Friday, June 4, 2010

Tom Roberts on the Purge of Gays from Catholic Seminaries: Start of Honest Conversation about Sexuality Issues and Priesthood?

Ever since reading Tom Roberts' National Catholic Reporter reflections on this week's New York Times article about the gay purge of Catholic seminaries (and here), I have felt itchy.  Something in Roberts' response to the purge and the process by which gays are being weeded out of Catholic seminaries has made me itch with questions I couldn't quite put my finger on.

Now that I've thought about precisely what troubles me in Roberts' analysis, I've just posted a response at NCR.  I'll append it below.

Two of Roberts' points bother me.  One is the claim that the interrogation process now being used by seminaries to weed gay candidates out is the start of an honest conversation about human sexuality among priests and bishops.

I have serious reservations about that assertion.  As my response below notes, I wonder how any conversation in which one party (those asking the questions to weed out gay candidates) has all the power in his hands, while the other party (those being interrogated) has no power, can possibly be either honest or a conversation at all.  The process being used by Catholic seminaries to detect gay candidates is by its very nature coercive.  It does not rise to the level of either authenticity or conversation.

Second, Roberts' off-handed way of acknowledging that this start at candid conversation is all bound up with homophobia bothers me tremendously.  Here's what he says about this issue:

Some might argue that the motivation in part, to rid the seminaries of gay candidates, is at best questionable and at worst homophobic and hypocritical, given the significant percentage of gays in the priesthood.
But any start at candid conversation can only be beneficial.

What these statements communicate to me is this: homophobia is perhaps an unhappy price to pay for the start we're now making to candid conversation about issues of sexuality in the priesthood.  But it's a necessary price.

As my response to Roberts' assertions notes, I suspect that hidden inside the off-handed way in which he admits that "some might argue" that there's a homophobic starting-point for our new "conversation" is an unacknowledged belief that, at base, the abuse crisis is really all about gay priests, about the presumed domination of the priesthood by gays.  As my response states, I think that this unacknowledged belief is actually as prevalent, if not more prevalent, among liberal Catholics in the U.S. as among conservative Catholics.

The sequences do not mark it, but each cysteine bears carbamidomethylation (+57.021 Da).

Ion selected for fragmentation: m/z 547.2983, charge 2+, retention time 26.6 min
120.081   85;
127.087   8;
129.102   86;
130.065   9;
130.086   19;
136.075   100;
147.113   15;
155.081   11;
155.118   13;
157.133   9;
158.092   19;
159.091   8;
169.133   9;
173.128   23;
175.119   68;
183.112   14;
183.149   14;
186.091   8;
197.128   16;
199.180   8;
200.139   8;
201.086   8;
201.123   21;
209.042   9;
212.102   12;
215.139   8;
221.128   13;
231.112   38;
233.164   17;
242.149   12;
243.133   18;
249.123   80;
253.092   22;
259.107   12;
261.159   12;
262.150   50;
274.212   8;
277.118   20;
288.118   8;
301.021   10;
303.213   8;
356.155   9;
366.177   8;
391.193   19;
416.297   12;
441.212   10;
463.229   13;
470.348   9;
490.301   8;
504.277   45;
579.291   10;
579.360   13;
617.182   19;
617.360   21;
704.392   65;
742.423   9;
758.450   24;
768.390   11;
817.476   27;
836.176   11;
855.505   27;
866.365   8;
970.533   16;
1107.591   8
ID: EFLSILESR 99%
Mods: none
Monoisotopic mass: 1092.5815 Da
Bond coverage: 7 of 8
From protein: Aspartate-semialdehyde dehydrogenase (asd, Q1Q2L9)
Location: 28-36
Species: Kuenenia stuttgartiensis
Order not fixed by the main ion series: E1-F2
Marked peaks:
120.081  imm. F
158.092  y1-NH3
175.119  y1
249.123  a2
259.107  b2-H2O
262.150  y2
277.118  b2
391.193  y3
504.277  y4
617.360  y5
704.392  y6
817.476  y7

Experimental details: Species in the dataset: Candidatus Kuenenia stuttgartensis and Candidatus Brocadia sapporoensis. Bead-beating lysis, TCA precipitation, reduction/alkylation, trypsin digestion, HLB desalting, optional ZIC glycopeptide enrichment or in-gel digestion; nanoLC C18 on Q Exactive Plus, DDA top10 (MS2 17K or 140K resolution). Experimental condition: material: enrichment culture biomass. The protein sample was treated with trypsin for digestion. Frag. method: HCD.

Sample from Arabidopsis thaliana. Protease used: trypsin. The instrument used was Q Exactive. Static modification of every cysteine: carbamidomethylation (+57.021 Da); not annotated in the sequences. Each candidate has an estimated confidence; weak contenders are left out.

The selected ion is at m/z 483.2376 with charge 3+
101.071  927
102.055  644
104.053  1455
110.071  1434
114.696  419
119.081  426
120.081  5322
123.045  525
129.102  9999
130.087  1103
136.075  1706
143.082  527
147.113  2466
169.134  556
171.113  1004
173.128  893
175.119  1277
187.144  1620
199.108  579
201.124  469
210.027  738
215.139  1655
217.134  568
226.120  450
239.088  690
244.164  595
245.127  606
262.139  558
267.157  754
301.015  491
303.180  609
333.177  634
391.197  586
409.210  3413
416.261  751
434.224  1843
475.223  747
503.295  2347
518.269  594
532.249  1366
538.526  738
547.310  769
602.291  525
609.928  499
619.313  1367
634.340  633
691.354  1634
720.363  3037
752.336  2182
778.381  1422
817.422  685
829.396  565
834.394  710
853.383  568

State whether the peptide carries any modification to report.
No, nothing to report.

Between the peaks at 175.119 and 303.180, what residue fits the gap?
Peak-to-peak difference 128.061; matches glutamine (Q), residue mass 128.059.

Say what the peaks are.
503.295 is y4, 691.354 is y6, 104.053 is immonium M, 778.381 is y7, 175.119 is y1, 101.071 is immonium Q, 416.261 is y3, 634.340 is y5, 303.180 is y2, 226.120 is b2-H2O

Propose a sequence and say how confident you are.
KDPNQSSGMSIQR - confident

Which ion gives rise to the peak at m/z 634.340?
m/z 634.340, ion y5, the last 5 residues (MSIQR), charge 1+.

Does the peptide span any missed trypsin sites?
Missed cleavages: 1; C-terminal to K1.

It is not vocalized, except sotto voce.  It is never brought to the table for honest discussion.

Yet it is there, determining the outlook of many liberal Catholics as they look at issues like clerical celibacy and the abuse crisis.  The unacknowledged homophobia with which many liberal Catholics approach these issues is right at the heart of their continued willingness to go on speaking as if their gay brothers and sisters are simply not there, as they discuss human rights.  Or justice and charity.  Or the church's call to signify God's universal salvific embrace of each and every human being.

And so my response to Roberts, which I've just posted at NCR:

I agree with the conclusion of this article--the really significant questions aren't being asked in these interviews, if we want to get to the heart of the abuse crisis and address it effectively.

But I'm also disappointed by some of the article's assertions.

First, I don't see these interviews in any way fostering the "honest discussions" of sexuality we need.  Interrogations in which one party has all the power hardly rise to the level of discussion.  And for the same reason their honesty is compromised from the outset.

Second, "Some might argue that the motivation in part, to rid the seminaries of gay candidates, is at best questionable and at worst homophobic . . ." is quite an understatement.  The homophobic intent of this interrogation process is written right into the Vatican directives demanding the process.

I think what "some might argue" is that homophobia is not a warrant sufficient to question the entire process and its motivation.  "Some might argue" this because "some might" believe, at unacknowledged levels, that the abuse crisis really is all about the prevalence of gays in the priesthood.  Though that belief is not acknowledged and talked about, it is every bit as prevalent in the liberal wing of the contemporary church as in its conservative wing--in fact, it's perhaps more prevalent among liberal than conservative Catholics.

The candid conversation the church needs to have about issues of sexuality can't throw Catholic homophobia casually over its shoulder--not if it wants to be honest.  And effective at reaching the real roots of the crisis, which have to do with abuse of clerical power and privilege.